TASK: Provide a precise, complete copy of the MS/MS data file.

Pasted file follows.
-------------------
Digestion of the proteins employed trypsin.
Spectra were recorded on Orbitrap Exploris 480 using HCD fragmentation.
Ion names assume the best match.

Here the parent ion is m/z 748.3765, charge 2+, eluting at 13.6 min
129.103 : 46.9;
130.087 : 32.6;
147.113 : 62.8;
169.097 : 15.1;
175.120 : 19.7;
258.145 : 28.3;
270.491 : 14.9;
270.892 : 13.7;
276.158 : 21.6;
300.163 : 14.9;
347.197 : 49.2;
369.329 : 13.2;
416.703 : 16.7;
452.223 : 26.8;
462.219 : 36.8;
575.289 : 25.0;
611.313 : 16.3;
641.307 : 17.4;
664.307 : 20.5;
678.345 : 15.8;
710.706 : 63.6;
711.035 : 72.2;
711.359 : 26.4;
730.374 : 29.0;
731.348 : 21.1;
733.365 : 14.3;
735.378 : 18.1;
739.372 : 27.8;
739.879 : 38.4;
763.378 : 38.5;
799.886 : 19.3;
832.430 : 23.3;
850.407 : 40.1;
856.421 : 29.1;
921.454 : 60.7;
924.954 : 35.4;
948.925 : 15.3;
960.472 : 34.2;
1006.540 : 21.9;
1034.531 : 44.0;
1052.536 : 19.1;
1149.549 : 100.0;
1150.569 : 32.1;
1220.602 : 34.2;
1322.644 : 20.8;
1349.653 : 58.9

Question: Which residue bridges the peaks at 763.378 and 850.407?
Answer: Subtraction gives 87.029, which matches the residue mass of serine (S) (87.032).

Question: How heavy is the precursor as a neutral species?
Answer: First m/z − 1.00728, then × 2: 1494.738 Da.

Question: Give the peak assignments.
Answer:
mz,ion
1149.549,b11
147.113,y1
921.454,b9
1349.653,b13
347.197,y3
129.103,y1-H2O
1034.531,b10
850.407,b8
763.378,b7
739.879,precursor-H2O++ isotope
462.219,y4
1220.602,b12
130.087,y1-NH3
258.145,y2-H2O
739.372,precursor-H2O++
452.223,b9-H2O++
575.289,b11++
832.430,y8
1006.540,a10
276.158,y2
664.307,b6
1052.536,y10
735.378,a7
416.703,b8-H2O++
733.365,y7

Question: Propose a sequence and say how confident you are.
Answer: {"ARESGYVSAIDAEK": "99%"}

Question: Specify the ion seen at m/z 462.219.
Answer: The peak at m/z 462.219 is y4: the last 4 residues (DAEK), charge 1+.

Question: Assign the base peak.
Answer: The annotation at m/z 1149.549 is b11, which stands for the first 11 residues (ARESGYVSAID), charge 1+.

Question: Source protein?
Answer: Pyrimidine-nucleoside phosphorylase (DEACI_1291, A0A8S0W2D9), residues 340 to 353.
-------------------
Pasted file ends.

Digestion of the proteins employed trypsin.
Spectra were recorded on Orbitrap Exploris 480 using HCD fragmentation.
Ion names assume the best match.

Here the parent ion is m/z 748.3765, charge 2+, eluting at 13.6 min
129.103 : 46.9;
130.087 : 32.6;
147.113 : 62.8;
169.097 : 15.1;
175.120 : 19.7;
258.145 : 28.3;
270.491 : 14.9;
270.892 : 13.7;
276.158 : 21.6;
300.163 : 14.9;
347.197 : 49.2;
369.329 : 13.2;
416.703 : 16.7;
452.223 : 26.8;
462.219 : 36.8;
575.289 : 25.0;
611.313 : 16.3;
641.307 : 17.4;
664.307 : 20.5;
678.345 : 15.8;
710.706 : 63.6;
711.035 : 72.2;
711.359 : 26.4;
730.374 : 29.0;
731.348 : 21.1;
733.365 : 14.3;
735.378 : 18.1;
739.372 : 27.8;
739.879 : 38.4;
763.378 : 38.5;
799.886 : 19.3;
832.430 : 23.3;
850.407 : 40.1;
856.421 : 29.1;
921.454 : 60.7;
924.954 : 35.4;
948.925 : 15.3;
960.472 : 34.2;
1006.540 : 21.9;
1034.531 : 44.0;
1052.536 : 19.1;
1149.549 : 100.0;
1150.569 : 32.1;
1220.602 : 34.2;
1322.644 : 20.8;
1349.653 : 58.9

Question: Which residue bridges the peaks at 763.378 and 850.407?
Answer: Subtraction gives 87.029, which matches the residue mass of serine (S) (87.032).

Question: How heavy is the precursor as a neutral species?
Answer: First m/z − 1.00728, then × 2: 1494.738 Da.

Question: Give the peak assignments.
Answer:
mz,ion
1149.549,b11
147.113,y1
921.454,b9
1349.653,b13
347.197,y3
129.103,y1-H2O
1034.531,b10
850.407,b8
763.378,b7
739.879,precursor-H2O++ isotope
462.219,y4
1220.602,b12
130.087,y1-NH3
258.145,y2-H2O
739.372,precursor-H2O++
452.223,b9-H2O++
575.289,b11++
832.430,y8
1006.540,a10
276.158,y2
664.307,b6
1052.536,y10
735.378,a7
416.703,b8-H2O++
733.365,y7

Question: Propose a sequence and say how confident you are.
Answer: {"ARESGYVSAIDAEK": "99%"}

Question: Specify the ion seen at m/z 462.219.
Answer: The peak at m/z 462.219 is y4: the last 4 residues (DAEK), charge 1+.

Question: Assign the base peak.
Answer: The annotation at m/z 1149.549 is b11, which stands for the first 11 residues (ARESGYVSAID), charge 1+.

Question: Source protein?
Answer: Pyrimidine-nucleoside phosphorylase (DEACI_1291, A0A8S0W2D9), residues 340 to 353.